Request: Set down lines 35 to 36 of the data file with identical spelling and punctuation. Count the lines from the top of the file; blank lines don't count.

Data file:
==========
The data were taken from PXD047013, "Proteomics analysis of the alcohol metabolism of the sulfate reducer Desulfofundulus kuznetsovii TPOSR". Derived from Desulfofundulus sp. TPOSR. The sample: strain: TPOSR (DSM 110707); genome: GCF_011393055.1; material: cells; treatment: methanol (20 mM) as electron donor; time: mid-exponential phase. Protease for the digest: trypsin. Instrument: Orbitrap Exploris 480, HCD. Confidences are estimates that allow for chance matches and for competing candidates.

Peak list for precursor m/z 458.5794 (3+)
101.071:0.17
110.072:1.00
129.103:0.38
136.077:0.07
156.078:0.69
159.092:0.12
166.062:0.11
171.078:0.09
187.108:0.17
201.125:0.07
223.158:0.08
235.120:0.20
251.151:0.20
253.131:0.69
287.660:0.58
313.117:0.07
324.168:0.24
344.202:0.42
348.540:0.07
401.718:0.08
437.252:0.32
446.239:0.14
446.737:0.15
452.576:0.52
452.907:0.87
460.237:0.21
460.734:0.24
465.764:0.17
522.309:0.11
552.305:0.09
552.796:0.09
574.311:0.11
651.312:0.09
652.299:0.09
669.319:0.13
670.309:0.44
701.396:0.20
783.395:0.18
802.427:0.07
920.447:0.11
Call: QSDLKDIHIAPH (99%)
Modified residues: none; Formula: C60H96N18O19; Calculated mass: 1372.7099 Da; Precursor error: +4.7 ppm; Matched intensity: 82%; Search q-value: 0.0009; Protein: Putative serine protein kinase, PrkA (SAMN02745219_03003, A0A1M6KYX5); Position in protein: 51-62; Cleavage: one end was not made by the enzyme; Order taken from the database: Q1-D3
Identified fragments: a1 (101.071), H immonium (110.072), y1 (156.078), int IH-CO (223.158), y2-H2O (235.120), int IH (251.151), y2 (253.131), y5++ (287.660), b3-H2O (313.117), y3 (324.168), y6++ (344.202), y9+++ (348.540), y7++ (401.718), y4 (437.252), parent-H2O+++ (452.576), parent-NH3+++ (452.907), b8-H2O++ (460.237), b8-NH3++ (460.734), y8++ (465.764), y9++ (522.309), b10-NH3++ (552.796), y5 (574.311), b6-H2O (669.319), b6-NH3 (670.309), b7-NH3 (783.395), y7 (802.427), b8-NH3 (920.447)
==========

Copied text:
651.312:0.09
652.299:0.09